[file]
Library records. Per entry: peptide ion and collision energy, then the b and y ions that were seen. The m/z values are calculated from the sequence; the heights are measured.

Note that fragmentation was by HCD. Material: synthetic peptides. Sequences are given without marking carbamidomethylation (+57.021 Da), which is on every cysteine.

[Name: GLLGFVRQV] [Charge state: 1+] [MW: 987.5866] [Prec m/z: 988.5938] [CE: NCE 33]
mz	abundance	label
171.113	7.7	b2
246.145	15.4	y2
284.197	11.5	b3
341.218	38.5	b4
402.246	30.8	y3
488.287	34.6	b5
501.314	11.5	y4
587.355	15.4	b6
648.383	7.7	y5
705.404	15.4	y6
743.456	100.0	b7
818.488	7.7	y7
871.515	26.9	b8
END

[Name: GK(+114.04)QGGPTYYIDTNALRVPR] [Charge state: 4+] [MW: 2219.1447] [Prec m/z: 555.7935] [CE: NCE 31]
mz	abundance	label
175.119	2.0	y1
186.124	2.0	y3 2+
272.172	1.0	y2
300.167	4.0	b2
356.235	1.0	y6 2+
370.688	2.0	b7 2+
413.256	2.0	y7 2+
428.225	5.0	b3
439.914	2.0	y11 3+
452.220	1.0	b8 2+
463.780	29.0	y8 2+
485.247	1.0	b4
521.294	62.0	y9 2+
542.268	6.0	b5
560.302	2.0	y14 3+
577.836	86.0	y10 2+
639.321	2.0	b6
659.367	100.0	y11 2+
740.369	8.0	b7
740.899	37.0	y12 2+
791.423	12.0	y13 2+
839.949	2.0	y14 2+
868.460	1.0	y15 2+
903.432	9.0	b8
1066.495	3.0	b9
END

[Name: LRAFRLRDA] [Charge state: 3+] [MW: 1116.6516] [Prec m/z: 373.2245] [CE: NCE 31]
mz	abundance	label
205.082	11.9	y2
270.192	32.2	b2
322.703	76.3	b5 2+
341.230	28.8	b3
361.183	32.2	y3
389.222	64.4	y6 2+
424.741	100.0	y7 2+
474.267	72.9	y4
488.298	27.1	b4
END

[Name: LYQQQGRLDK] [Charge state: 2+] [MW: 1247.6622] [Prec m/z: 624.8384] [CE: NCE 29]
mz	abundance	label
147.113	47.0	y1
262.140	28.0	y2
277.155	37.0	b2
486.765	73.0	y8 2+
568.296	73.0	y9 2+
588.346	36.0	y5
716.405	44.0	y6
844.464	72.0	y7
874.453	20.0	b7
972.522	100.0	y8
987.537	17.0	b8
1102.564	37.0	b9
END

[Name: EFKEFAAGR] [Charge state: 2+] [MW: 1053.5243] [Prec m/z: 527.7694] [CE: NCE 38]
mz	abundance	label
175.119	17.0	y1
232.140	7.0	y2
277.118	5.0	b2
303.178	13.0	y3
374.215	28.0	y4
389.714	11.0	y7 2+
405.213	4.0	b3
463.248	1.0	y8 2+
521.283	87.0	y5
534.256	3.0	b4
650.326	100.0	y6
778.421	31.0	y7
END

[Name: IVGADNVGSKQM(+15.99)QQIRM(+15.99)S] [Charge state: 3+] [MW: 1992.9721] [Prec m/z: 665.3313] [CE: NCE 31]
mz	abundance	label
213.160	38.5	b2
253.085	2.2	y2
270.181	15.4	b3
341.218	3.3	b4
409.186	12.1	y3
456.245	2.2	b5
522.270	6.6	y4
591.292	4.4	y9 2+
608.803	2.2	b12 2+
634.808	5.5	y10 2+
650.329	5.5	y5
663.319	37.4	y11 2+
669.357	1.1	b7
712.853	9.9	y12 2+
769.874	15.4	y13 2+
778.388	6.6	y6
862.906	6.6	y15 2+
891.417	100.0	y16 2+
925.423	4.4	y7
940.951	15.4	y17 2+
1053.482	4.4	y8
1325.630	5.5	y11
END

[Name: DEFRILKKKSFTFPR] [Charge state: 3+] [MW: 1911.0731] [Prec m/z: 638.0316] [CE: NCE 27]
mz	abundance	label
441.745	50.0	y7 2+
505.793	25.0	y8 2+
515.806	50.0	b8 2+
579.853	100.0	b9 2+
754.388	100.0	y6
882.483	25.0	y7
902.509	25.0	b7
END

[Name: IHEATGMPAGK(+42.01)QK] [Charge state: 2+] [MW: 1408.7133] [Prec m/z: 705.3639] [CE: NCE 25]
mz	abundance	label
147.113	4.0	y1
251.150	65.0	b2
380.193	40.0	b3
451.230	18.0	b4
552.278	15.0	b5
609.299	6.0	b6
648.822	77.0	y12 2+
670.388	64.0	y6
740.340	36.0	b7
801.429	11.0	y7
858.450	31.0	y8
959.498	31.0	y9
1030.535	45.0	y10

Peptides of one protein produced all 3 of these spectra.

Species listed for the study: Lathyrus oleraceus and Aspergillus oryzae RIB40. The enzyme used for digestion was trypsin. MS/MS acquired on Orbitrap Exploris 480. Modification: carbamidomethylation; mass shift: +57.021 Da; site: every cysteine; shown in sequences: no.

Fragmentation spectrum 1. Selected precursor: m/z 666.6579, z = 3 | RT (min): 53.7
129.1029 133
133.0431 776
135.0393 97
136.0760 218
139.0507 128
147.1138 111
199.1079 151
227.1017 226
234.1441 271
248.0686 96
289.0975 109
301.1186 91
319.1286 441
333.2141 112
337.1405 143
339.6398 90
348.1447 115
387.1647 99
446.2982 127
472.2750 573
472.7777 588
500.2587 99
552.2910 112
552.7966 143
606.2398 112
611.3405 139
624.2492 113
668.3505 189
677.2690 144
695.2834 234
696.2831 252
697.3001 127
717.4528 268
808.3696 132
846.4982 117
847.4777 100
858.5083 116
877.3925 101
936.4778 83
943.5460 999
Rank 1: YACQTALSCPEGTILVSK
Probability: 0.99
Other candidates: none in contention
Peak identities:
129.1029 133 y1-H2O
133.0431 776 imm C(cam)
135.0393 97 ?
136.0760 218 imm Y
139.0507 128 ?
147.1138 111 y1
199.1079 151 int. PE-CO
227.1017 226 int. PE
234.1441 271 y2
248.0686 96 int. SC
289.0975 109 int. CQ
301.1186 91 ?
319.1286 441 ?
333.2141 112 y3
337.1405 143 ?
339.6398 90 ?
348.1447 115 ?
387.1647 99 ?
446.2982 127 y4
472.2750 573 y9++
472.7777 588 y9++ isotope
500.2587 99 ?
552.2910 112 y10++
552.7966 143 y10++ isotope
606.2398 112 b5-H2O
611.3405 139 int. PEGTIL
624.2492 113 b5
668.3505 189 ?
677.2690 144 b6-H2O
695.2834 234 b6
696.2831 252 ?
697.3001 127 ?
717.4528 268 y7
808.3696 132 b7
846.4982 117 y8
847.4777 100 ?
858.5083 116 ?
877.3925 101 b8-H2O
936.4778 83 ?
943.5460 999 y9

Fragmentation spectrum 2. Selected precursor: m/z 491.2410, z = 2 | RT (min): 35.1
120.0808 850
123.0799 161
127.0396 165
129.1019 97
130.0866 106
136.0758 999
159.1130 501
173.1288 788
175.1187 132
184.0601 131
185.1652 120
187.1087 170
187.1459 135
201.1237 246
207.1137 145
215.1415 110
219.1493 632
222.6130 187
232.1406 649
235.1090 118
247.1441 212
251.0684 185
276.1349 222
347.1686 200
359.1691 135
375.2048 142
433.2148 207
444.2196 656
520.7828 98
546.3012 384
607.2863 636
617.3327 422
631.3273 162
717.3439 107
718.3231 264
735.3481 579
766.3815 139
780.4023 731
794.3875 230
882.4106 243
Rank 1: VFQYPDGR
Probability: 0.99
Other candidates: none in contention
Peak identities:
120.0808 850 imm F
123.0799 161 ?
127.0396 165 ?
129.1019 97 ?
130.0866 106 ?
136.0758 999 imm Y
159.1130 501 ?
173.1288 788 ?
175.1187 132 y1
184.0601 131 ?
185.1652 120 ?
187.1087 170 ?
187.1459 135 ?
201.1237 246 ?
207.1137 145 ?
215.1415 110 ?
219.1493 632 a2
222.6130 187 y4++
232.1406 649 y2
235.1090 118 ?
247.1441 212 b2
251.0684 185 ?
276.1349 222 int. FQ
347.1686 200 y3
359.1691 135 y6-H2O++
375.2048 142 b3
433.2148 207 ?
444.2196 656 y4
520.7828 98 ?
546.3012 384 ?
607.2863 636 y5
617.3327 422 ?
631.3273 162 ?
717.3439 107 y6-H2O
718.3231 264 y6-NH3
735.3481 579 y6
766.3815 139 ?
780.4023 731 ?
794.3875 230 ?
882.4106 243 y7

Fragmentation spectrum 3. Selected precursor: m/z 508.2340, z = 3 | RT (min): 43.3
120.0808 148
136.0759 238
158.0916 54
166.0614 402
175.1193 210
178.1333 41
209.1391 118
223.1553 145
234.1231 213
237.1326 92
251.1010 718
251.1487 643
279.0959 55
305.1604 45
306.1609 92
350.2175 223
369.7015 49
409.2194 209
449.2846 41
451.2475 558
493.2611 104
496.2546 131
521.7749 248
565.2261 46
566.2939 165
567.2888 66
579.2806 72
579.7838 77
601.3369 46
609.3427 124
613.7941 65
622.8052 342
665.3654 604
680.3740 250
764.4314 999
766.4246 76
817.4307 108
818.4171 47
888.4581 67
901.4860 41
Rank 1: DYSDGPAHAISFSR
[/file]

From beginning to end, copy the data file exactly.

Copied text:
Library records. Per entry: peptide ion and collision energy, then the b and y ions that were seen. The m/z values are calculated from the sequence; the heights are measured.

Note that fragmentation was by HCD. Material: synthetic peptides. Sequences are given without marking carbamidomethylation (+57.021 Da), which is on every cysteine.

[Name: GLLGFVRQV] [Charge state: 1+] [MW: 987.5866] [Prec m/z: 988.5938] [CE: NCE 33]
mz	abundance	label
171.113	7.7	b2
246.145	15.4	y2
284.197	11.5	b3
341.218	38.5	b4
402.246	30.8	y3
488.287	34.6	b5
501.314	11.5	y4
587.355	15.4	b6
648.383	7.7	y5
705.404	15.4	y6
743.456	100.0	b7
818.488	7.7	y7
871.515	26.9	b8
END

[Name: GK(+114.04)QGGPTYYIDTNALRVPR] [Charge state: 4+] [MW: 2219.1447] [Prec m/z: 555.7935] [CE: NCE 31]
mz	abundance	label
175.119	2.0	y1
186.124	2.0	y3 2+
272.172	1.0	y2
300.167	4.0	b2
356.235	1.0	y6 2+
370.688	2.0	b7 2+
413.256	2.0	y7 2+
428.225	5.0	b3
439.914	2.0	y11 3+
452.220	1.0	b8 2+
463.780	29.0	y8 2+
485.247	1.0	b4
521.294	62.0	y9 2+
542.268	6.0	b5
560.302	2.0	y14 3+
577.836	86.0	y10 2+
639.321	2.0	b6
659.367	100.0	y11 2+
740.369	8.0	b7
740.899	37.0	y12 2+
791.423	12.0	y13 2+
839.949	2.0	y14 2+
868.460	1.0	y15 2+
903.432	9.0	b8
1066.495	3.0	b9
END

[Name: LRAFRLRDA] [Charge state: 3+] [MW: 1116.6516] [Prec m/z: 373.2245] [CE: NCE 31]
mz	abundance	label
205.082	11.9	y2
270.192	32.2	b2
322.703	76.3	b5 2+
341.230	28.8	b3
361.183	32.2	y3
389.222	64.4	y6 2+
424.741	100.0	y7 2+
474.267	72.9	y4
488.298	27.1	b4
END

[Name: LYQQQGRLDK] [Charge state: 2+] [MW: 1247.6622] [Prec m/z: 624.8384] [CE: NCE 29]
mz	abundance	label
147.113	47.0	y1
262.140	28.0	y2
277.155	37.0	b2
486.765	73.0	y8 2+
568.296	73.0	y9 2+
588.346	36.0	y5
716.405	44.0	y6
844.464	72.0	y7
874.453	20.0	b7
972.522	100.0	y8
987.537	17.0	b8
1102.564	37.0	b9
END

[Name: EFKEFAAGR] [Charge state: 2+] [MW: 1053.5243] [Prec m/z: 527.7694] [CE: NCE 38]
mz	abundance	label
175.119	17.0	y1
232.140	7.0	y2
277.118	5.0	b2
303.178	13.0	y3
374.215	28.0	y4
389.714	11.0	y7 2+
405.213	4.0	b3
463.248	1.0	y8 2+
521.283	87.0	y5
534.256	3.0	b4
650.326	100.0	y6
778.421	31.0	y7
END

[Name: IVGADNVGSKQM(+15.99)QQIRM(+15.99)S] [Charge state: 3+] [MW: 1992.9721] [Prec m/z: 665.3313] [CE: NCE 31]
mz	abundance	label
213.160	38.5	b2
253.085	2.2	y2
270.181	15.4	b3
341.218	3.3	b4
409.186	12.1	y3
456.245	2.2	b5
522.270	6.6	y4
591.292	4.4	y9 2+
608.803	2.2	b12 2+
634.808	5.5	y10 2+
650.329	5.5	y5
663.319	37.4	y11 2+
669.357	1.1	b7
712.853	9.9	y12 2+
769.874	15.4	y13 2+
778.388	6.6	y6
862.906	6.6	y15 2+
891.417	100.0	y16 2+
925.423	4.4	y7
940.951	15.4	y17 2+
1053.482	4.4	y8
1325.630	5.5	y11
END

[Name: DEFRILKKKSFTFPR] [Charge state: 3+] [MW: 1911.0731] [Prec m/z: 638.0316] [CE: NCE 27]
mz	abundance	label
441.745	50.0	y7 2+
505.793	25.0	y8 2+
515.806	50.0	b8 2+
579.853	100.0	b9 2+
754.388	100.0	y6
882.483	25.0	y7
902.509	25.0	b7
END

[Name: IHEATGMPAGK(+42.01)QK] [Charge state: 2+] [MW: 1408.7133] [Prec m/z: 705.3639] [CE: NCE 25]
mz	abundance	label
147.113	4.0	y1
251.150	65.0	b2
380.193	40.0	b3
451.230	18.0	b4
552.278	15.0	b5
609.299	6.0	b6
648.822	77.0	y12 2+
670.388	64.0	y6
740.340	36.0	b7
801.429	11.0	y7
858.450	31.0	y8
959.498	31.0	y9
1030.535	45.0	y10

Peptides of one protein produced all 3 of these spectra.

Species listed for the study: Lathyrus oleraceus and Aspergillus oryzae RIB40. The enzyme used for digestion was trypsin. MS/MS acquired on Orbitrap Exploris 480. Modification: carbamidomethylation; mass shift: +57.021 Da; site: every cysteine; shown in sequences: no.

Fragmentation spectrum 1. Selected precursor: m/z 666.6579, z = 3 | RT (min): 53.7
129.1029 133
133.0431 776
135.0393 97
136.0760 218
139.0507 128
147.1138 111
199.1079 151
227.1017 226
234.1441 271
248.0686 96
289.0975 109
301.1186 91
319.1286 441
333.2141 112
337.1405 143
339.6398 90
348.1447 115
387.1647 99
446.2982 127
472.2750 573
472.7777 588
500.2587 99
552.2910 112
552.7966 143
606.2398 112
611.3405 139
624.2492 113
668.3505 189
677.2690 144
695.2834 234
696.2831 252
697.3001 127
717.4528 268
808.3696 132
846.4982 117
847.4777 100
858.5083 116
877.3925 101
936.4778 83
943.5460 999
Rank 1: YACQTALSCPEGTILVSK
Probability: 0.99
Other candidates: none in contention
Peak identities:
129.1029 133 y1-H2O
133.0431 776 imm C(cam)
135.0393 97 ?
136.0760 218 imm Y
139.0507 128 ?
147.1138 111 y1
199.1079 151 int. PE-CO
227.1017 226 int. PE
234.1441 271 y2
248.0686 96 int. SC
289.0975 109 int. CQ
301.1186 91 ?
319.1286 441 ?
333.2141 112 y3
337.1405 143 ?
339.6398 90 ?
348.1447 115 ?
387.1647 99 ?
446.2982 127 y4
472.2750 573 y9++
472.7777 588 y9++ isotope
500.2587 99 ?
552.2910 112 y10++
552.7966 143 y10++ isotope
606.2398 112 b5-H2O
611.3405 139 int. PEGTIL
624.2492 113 b5
668.3505 189 ?
677.2690 144 b6-H2O
695.2834 234 b6
696.2831 252 ?
697.3001 127 ?
717.4528 268 y7
808.3696 132 b7
846.4982 117 y8
847.4777 100 ?
858.5083 116 ?
877.3925 101 b8-H2O
936.4778 83 ?
943.5460 999 y9

Fragmentation spectrum 2. Selected precursor: m/z 491.2410, z = 2 | RT (min): 35.1
120.0808 850
123.0799 161
127.0396 165
129.1019 97
130.0866 106
136.0758 999
159.1130 501
173.1288 788
175.1187 132
184.0601 131
185.1652 120
187.1087 170
187.1459 135
201.1237 246
207.1137 145
215.1415 110
219.1493 632
222.6130 187
232.1406 649
235.1090 118
247.1441 212
251.0684 185
276.1349 222
347.1686 200
359.1691 135
375.2048 142
433.2148 207
444.2196 656
520.7828 98
546.3012 384
607.2863 636
617.3327 422
631.3273 162
717.3439 107
718.3231 264
735.3481 579
766.3815 139
780.4023 731
794.3875 230
882.4106 243
Rank 1: VFQYPDGR
Probability: 0.99
Other candidates: none in contention
Peak identities:
120.0808 850 imm F
123.0799 161 ?
127.0396 165 ?
129.1019 97 ?
130.0866 106 ?
136.0758 999 imm Y
159.1130 501 ?
173.1288 788 ?
175.1187 132 y1
184.0601 131 ?
185.1652 120 ?
187.1087 170 ?
187.1459 135 ?
201.1237 246 ?
207.1137 145 ?
215.1415 110 ?
219.1493 632 a2
222.6130 187 y4++
232.1406 649 y2
235.1090 118 ?
247.1441 212 b2
251.0684 185 ?
276.1349 222 int. FQ
347.1686 200 y3
359.1691 135 y6-H2O++
375.2048 142 b3
433.2148 207 ?
444.2196 656 y4
520.7828 98 ?
546.3012 384 ?
607.2863 636 y5
617.3327 422 ?
631.3273 162 ?
717.3439 107 y6-H2O
718.3231 264 y6-NH3
735.3481 579 y6
766.3815 139 ?
780.4023 731 ?
794.3875 230 ?
882.4106 243 y7

Fragmentation spectrum 3. Selected precursor: m/z 508.2340, z = 3 | RT (min): 43.3
120.0808 148
136.0759 238
158.0916 54
166.0614 402
175.1193 210
178.1333 41
209.1391 118
223.1553 145
234.1231 213
237.1326 92
251.1010 718
251.1487 643
279.0959 55
305.1604 45
306.1609 92
350.2175 223
369.7015 49
409.2194 209
449.2846 41
451.2475 558
493.2611 104
496.2546 131
521.7749 248
565.2261 46
566.2939 165
567.2888 66
579.2806 72
579.7838 77
601.3369 46
609.3427 124
613.7941 65
622.8052 342
665.3654 604
680.3740 250
764.4314 999
766.4246 76
817.4307 108
818.4171 47
888.4581 67
901.4860 41
Rank 1: DYSDGPAHAISFSR